Danish premier Anders Fogh Rasmussen is scheduled to visit President Bush at the White House on May 28. Indications are mounting that the meeting might be a bit less friendly than usual, given the Iraqi prisoner treatment scandal that erupted last week. Of course, this top-level visit was planned months ago, so that latest unpleasantness is by no means the meeting’s motivation. But prisoner treatment is not the only burr under the Danish saddle, by far. To a great extent (although with less visibility, since there’s less world interest), the Danes are in the same boat as the British: having unreservedly backed the Americans in the approach to and conduct of the War in Iraq, they are now reaping that whirlwind, particularly in view of the failure to turn up of the weapons of mass destruction that were to many the war’s main justification. In April Danish defense minister Svend Aage Jensby resigned as pressure mounted within the Danish parliament, the Folketing, over the present government’s allegedly misleading behavior that led Denmark to support and participate in the war – although admittedly only to the extent of the dispatch one non-combatant ship. (Still: an example of the enforcement of public official accountability that other countries would be wise to follow? You make the call.) (more…)
“Weapons of Mass Destruction”: That was the mantra this political leader cited over and over in the run-up to the War in Iraq last spring, and to him Saddam Hussein’s possession of such weapons was the irrefutable fact justifying what was about to happen. This was despite the fact that this leader never really took the time to examine the supplied evidence on its own merits, to arrive at his own independent assessment of it. Now, of course, his government is trying to play down WMD, insisting that that was only one of the rationales given for toppling Hussein’s regime.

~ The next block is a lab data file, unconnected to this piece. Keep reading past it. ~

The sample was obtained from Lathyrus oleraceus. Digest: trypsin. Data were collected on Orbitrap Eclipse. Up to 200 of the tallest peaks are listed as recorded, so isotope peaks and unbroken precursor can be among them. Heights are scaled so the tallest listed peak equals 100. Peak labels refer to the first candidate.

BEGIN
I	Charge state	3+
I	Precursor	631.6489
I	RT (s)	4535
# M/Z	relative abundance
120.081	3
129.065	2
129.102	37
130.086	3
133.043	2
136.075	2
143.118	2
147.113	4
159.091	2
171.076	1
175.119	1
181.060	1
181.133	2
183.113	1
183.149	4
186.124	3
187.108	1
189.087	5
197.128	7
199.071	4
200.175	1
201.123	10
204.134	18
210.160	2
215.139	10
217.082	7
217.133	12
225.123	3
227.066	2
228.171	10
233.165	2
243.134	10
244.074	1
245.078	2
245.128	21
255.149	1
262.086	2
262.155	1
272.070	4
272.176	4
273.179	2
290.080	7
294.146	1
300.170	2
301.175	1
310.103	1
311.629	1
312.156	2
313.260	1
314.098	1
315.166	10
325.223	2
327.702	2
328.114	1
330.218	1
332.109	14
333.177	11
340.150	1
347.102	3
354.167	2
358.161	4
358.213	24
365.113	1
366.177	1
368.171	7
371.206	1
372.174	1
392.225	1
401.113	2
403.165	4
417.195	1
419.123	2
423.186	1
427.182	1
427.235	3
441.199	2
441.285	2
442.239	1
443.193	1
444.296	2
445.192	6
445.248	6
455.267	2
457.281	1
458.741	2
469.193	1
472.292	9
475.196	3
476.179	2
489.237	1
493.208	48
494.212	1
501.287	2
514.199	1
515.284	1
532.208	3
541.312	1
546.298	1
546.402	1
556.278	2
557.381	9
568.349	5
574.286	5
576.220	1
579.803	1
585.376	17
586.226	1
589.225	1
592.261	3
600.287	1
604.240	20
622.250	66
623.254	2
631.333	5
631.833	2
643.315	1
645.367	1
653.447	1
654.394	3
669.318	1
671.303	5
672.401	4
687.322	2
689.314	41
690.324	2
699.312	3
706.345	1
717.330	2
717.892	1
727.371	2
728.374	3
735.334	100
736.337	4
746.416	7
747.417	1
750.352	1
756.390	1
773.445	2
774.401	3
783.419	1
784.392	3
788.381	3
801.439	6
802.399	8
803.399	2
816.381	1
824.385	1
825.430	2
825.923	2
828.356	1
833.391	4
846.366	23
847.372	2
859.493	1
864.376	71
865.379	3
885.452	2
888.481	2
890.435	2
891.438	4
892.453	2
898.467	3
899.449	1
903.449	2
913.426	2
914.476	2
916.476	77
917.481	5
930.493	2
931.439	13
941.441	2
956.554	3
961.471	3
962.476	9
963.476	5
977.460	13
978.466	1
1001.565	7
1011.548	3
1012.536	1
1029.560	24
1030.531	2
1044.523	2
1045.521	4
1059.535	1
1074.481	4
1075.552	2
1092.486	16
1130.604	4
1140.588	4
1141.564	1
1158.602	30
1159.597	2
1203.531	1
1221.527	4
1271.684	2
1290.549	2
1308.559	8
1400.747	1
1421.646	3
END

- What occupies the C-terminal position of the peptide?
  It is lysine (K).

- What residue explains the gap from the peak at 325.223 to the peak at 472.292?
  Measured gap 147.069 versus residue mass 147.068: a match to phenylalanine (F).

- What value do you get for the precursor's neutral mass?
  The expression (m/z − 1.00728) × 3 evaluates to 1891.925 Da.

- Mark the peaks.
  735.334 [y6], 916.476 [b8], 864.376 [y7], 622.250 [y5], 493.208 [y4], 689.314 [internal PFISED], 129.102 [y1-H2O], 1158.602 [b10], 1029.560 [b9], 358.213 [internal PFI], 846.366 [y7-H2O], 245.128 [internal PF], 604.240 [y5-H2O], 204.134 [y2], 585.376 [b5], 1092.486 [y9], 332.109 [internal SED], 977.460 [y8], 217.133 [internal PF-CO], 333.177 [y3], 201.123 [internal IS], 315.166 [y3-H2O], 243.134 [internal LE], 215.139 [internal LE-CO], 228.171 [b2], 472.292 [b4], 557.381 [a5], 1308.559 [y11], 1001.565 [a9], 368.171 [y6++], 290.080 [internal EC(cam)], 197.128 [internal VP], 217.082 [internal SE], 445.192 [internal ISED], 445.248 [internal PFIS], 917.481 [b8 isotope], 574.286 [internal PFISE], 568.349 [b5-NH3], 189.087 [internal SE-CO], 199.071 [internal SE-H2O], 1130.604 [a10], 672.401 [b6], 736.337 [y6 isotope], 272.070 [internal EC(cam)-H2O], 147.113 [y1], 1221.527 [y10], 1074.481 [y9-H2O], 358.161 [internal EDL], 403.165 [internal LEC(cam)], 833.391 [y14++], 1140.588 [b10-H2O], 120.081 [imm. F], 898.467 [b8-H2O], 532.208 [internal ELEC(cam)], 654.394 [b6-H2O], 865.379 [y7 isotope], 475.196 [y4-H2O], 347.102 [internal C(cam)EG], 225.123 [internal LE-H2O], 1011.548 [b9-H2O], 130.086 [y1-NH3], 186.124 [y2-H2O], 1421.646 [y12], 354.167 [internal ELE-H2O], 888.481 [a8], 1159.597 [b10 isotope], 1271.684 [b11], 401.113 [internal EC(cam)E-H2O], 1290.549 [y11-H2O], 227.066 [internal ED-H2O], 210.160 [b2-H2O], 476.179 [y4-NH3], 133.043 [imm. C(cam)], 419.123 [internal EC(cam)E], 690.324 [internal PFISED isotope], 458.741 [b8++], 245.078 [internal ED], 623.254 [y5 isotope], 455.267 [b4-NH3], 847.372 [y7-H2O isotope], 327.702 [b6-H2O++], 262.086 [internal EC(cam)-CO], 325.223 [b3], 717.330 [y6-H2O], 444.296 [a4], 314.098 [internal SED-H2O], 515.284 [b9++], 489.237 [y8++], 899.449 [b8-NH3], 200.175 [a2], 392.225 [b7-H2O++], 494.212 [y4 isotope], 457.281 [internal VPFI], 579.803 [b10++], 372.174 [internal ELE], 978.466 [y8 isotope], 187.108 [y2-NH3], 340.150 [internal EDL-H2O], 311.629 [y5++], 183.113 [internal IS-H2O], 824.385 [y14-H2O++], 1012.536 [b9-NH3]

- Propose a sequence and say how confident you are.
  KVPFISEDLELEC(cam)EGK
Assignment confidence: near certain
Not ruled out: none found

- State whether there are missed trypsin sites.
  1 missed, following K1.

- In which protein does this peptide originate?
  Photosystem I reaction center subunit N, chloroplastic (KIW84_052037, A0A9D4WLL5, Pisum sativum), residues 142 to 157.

George W. Bush? Tony Blair? Of course. But I’m actually referring here specifically to Anders Fogh Rasmussen, prime minster of Denmark, according to the account entitled Denmark at War on a Lie in the Danish commentary newspaper Information. It looks like the Danish electorate is feeling similarly deceived (or, at least, has the right so to feel) as its American and British counterparts. And speaking of deception, you, dear reader, have just been hit once again with the time-honored journalistic trick of the non-specific article lead-in, taking you along what you think is familiar ground before suddenly swerving in a quite unexpected direction when specific details are finally supplied. What a great shtick! (more…)